Entering the house via the porch, picking up a walk around guide from the wooden bench, we step straight into the hall. As with the rest of this Jacobean house, not particularly grand, but nonetheless fascinating, this is the room in which guests were met and entertained by the Kipling's. As you enter, facing the door, you cannot fail to miss an internal window, behind which lay Carrie's office. Through this window she scrutinised all visitors before allowing them into the presence of her husband.
Whilst the Kipling's had rapidly installed electricity - generating sufficient power to light the house for four hours each evening - even in his later years Rudyard refused to have a telephone installed. He became ever more paranoid about privacy and his over-active imagination prohibited him from "speaking to someone that he couldn't see".
In his final years he burned at the fireplace in the hall many unpublished manuscripts, ensuring that nobody could read them after his death.
The "Inner Hall" is a more conventional hallway, having a door out to the garden and a carved oak staircase. Both this, and the majority of the panelling here, date from the building of the house.
Off of the inner hall is the Parlour. This was a room for relaxation and entertaining, often apparently, Rudyard would roll back the carpet and play ball with his dogs. This room, indeed the whole house, had something of a reputation for its' lack of comfort and austerity. Kipling had insisted on furnishing it only with period furniture - in his later years he joked that the place would not "allow" modern furniture and as a result, in the words of Elsie, his daughter 'was rather "stiff" and chilly in winter'.
In the Parlour and throughout the house are to be seen many of the oriental rugs and tapestries which Rudyard was so keen on collecting. Complimenting the tapestries are well chosen paintings and etchings, collected rather in the way that we ourselves may, that is because we like them, rather than for any monetary value they may have, or indeed acquire.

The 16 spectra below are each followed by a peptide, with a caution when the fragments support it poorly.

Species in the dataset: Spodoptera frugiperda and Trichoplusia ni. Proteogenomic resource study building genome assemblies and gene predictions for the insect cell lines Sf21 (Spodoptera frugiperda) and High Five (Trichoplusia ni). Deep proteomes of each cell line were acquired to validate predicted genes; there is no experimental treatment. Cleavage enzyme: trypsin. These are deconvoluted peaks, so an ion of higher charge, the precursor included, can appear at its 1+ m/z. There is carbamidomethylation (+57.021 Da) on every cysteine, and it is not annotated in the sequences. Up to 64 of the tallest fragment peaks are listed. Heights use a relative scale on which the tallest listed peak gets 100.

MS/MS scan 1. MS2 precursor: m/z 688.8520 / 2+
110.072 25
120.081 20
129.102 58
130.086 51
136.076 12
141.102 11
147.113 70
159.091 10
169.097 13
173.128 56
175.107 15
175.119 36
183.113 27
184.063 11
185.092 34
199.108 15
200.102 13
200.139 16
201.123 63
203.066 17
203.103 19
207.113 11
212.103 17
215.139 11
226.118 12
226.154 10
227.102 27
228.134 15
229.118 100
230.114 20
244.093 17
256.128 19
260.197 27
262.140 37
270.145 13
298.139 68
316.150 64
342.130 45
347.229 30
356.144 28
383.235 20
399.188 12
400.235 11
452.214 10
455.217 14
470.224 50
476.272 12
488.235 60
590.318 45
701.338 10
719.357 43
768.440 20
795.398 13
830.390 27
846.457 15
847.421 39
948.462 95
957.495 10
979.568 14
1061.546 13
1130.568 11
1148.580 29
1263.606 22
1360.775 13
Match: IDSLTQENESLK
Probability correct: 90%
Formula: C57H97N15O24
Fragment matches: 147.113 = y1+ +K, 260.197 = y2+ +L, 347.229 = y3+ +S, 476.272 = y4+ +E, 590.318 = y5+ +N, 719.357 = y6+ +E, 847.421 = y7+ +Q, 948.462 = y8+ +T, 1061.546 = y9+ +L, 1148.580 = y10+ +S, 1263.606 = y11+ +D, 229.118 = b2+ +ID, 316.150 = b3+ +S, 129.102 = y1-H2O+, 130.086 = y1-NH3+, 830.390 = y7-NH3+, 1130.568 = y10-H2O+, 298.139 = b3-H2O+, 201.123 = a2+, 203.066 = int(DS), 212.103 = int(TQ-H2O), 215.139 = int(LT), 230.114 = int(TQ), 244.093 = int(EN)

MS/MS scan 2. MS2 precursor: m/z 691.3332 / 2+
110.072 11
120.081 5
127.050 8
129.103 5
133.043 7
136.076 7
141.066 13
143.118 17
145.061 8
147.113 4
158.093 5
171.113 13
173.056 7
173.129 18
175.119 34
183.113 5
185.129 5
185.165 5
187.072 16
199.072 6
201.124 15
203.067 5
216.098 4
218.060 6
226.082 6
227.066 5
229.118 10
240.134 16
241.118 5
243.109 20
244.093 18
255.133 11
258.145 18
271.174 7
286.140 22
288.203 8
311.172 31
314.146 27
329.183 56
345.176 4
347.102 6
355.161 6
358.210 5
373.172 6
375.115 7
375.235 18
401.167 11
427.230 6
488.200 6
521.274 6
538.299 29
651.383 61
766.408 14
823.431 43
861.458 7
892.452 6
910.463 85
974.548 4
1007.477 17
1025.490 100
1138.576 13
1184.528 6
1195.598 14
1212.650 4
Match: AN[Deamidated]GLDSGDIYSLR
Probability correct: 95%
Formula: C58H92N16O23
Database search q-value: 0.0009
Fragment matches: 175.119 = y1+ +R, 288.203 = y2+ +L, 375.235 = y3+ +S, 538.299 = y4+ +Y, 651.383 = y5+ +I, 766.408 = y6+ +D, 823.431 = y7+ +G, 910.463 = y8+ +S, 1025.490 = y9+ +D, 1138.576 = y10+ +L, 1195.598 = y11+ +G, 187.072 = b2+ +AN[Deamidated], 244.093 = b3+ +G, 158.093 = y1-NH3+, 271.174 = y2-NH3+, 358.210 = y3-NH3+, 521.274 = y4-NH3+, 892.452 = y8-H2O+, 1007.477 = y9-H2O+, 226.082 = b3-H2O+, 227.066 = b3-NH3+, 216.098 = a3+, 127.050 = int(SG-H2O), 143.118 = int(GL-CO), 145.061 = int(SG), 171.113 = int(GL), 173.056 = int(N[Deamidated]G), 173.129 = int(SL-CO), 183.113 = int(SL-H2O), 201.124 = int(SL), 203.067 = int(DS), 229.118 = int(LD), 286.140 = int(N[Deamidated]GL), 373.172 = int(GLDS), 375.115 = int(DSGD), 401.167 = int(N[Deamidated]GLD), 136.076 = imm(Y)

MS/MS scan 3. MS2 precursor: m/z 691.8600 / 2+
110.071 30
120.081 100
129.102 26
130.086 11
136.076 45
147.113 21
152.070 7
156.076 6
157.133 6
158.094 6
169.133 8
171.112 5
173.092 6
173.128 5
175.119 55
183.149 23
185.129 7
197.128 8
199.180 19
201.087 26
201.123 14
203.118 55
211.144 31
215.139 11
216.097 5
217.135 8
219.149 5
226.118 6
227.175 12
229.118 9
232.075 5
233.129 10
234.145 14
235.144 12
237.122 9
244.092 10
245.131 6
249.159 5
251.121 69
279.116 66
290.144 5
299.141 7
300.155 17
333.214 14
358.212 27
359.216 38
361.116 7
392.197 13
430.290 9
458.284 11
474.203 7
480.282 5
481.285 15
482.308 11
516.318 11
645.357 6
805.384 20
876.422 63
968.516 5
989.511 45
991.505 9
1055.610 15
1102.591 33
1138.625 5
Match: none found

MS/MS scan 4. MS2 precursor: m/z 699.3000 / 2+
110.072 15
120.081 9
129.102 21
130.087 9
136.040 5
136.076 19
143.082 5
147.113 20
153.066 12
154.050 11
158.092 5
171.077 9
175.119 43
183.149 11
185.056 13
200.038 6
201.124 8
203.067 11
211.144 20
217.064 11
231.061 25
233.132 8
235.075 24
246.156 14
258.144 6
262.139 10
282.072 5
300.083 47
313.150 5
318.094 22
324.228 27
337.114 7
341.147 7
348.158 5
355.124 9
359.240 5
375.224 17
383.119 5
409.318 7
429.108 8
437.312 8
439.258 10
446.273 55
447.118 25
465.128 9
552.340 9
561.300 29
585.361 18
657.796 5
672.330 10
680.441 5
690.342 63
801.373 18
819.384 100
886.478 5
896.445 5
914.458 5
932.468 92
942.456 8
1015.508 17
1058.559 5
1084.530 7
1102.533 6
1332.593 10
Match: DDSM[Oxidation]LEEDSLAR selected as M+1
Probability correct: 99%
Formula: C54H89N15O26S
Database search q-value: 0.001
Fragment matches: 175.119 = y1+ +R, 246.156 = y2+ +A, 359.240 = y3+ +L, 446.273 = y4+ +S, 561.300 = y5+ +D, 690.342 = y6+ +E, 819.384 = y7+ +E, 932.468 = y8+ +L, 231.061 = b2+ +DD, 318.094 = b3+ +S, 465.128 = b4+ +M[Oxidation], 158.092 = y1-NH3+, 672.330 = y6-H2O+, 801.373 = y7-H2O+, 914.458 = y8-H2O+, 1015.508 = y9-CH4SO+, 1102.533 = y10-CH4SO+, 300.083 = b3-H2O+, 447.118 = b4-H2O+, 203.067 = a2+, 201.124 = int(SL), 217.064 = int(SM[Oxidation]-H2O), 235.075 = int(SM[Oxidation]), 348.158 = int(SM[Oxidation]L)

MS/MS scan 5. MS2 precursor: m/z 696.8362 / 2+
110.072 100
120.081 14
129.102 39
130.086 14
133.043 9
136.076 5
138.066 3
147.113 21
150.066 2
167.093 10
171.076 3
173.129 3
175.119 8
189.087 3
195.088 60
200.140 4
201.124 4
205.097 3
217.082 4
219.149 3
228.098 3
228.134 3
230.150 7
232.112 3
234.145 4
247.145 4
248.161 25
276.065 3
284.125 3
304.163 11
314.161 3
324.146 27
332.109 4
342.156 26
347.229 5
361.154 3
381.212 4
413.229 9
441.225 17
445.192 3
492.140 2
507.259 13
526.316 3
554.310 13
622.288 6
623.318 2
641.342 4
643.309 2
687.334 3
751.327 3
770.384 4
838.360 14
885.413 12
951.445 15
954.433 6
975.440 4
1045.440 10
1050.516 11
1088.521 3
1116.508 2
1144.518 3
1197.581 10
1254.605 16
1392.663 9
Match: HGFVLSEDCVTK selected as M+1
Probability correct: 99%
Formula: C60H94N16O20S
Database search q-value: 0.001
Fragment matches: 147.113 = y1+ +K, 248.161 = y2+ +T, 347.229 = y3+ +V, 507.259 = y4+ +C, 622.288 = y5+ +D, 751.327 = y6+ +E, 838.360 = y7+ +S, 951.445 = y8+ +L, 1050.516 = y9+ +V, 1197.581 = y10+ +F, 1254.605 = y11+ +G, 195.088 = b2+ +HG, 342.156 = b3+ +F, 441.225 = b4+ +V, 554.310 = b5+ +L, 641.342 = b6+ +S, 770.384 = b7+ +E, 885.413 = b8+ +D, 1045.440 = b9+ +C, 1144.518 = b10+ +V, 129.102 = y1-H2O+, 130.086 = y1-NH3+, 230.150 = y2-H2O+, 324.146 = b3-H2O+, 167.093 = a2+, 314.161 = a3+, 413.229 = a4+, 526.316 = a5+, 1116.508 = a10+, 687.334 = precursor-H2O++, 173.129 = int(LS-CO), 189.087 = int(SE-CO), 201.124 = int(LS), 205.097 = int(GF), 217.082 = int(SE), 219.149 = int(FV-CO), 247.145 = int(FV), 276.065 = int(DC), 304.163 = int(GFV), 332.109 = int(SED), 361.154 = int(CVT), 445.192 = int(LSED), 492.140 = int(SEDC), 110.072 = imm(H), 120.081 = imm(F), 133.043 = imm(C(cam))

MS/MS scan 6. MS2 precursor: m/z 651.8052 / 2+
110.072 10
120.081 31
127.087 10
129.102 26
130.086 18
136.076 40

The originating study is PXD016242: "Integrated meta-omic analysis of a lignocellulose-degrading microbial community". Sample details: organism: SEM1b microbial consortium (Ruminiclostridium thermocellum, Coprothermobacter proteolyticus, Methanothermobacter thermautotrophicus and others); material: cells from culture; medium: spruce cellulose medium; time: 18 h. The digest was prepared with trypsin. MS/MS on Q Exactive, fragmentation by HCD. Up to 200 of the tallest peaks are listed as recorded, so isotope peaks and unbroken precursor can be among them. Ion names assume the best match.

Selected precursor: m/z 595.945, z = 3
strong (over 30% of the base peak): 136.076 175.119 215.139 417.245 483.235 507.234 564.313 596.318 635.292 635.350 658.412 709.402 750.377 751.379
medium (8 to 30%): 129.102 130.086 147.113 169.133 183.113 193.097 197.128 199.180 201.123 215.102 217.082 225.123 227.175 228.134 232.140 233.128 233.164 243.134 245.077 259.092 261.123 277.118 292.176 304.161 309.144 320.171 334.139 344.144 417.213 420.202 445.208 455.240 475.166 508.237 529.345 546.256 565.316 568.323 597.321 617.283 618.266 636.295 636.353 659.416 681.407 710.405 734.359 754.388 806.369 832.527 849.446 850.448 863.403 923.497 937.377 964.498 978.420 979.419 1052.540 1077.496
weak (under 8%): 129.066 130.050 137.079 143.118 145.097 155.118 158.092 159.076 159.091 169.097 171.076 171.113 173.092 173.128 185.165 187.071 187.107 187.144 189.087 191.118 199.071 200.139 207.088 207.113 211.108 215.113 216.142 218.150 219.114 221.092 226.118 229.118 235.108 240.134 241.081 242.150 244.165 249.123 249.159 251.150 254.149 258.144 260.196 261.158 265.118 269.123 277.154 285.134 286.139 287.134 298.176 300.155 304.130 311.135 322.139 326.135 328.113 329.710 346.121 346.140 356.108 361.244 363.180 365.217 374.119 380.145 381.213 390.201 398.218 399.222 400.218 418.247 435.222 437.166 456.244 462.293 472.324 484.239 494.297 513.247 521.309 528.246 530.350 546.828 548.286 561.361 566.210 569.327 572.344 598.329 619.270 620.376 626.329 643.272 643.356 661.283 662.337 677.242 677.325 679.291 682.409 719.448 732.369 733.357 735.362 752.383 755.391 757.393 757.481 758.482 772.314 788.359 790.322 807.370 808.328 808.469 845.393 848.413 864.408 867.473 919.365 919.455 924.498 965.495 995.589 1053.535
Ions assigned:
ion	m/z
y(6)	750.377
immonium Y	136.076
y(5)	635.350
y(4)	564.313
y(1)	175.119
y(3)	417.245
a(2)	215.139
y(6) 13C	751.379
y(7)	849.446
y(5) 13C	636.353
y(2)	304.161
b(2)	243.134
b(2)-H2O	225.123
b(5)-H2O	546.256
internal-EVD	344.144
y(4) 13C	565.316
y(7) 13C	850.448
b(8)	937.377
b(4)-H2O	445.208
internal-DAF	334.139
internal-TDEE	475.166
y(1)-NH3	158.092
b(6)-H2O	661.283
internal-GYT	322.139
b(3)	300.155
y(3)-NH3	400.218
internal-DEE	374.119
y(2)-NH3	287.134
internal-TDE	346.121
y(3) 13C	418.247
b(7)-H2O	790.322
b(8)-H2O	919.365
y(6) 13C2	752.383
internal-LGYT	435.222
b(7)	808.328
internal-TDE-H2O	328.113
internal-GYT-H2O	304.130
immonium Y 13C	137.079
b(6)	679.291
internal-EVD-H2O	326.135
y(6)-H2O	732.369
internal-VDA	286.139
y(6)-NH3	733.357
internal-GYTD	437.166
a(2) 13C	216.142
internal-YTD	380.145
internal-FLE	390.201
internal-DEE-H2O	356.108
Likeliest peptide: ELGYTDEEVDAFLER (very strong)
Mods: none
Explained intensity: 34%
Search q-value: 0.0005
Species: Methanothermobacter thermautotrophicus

One such picture has pride of place to one side of the Parlour fireplace; it is of Rottingdean from the churchyard and was painted by Sir Ambrose Poynter, Kipling's cousin and best man at his wedding. Poynter was an architect by profession and played a major role here at Bateman's, modernising the house and converting some of the out-houses into servants quarters.
Upstairs the rooms are very much in keeping with the rest of the house, although were regarded more as an "inner sanctuary" by the ever private Kiplings. Honoured guests were occasionally permitted into his study, but never to the bedroom suites beyond. We see this all important room, both the hub of Bateman's and, of the latter years, Kipling's life, very much as the great man left it. As with many such rooms of many creative people, the study here is tightly packed with an extraordinarily eclectic mixture of objects, but primarily books.
The bookshelves themselves draw the eye in a sense, because they appear rather "Heath Robinson" in nature, obviously expanded rapidly to accommodate the ever growing collection of books, bowing under the sheer weight too. The wall space not crammed with books is taken up with various objects collected in his travels, my eyes were particularly drawn to the various ship memorabilia here - I had no idea that he shared a major interest of mine, commercial shipping.
Kipling worked not at a conventional desk, but at a long drop-leaf table, which reportedly was often piled high with unfinished manuscripts. He shared a female secretary with his wife - his manuscripts were handwritten, she used the "Good Companion" Imperial typewriter now displayed today on the table. Kipling did not like, or approve of, the typewriter - accusing it of not being able to spell. Quite what he would have thought of the program on which I write this review is anyone's guess!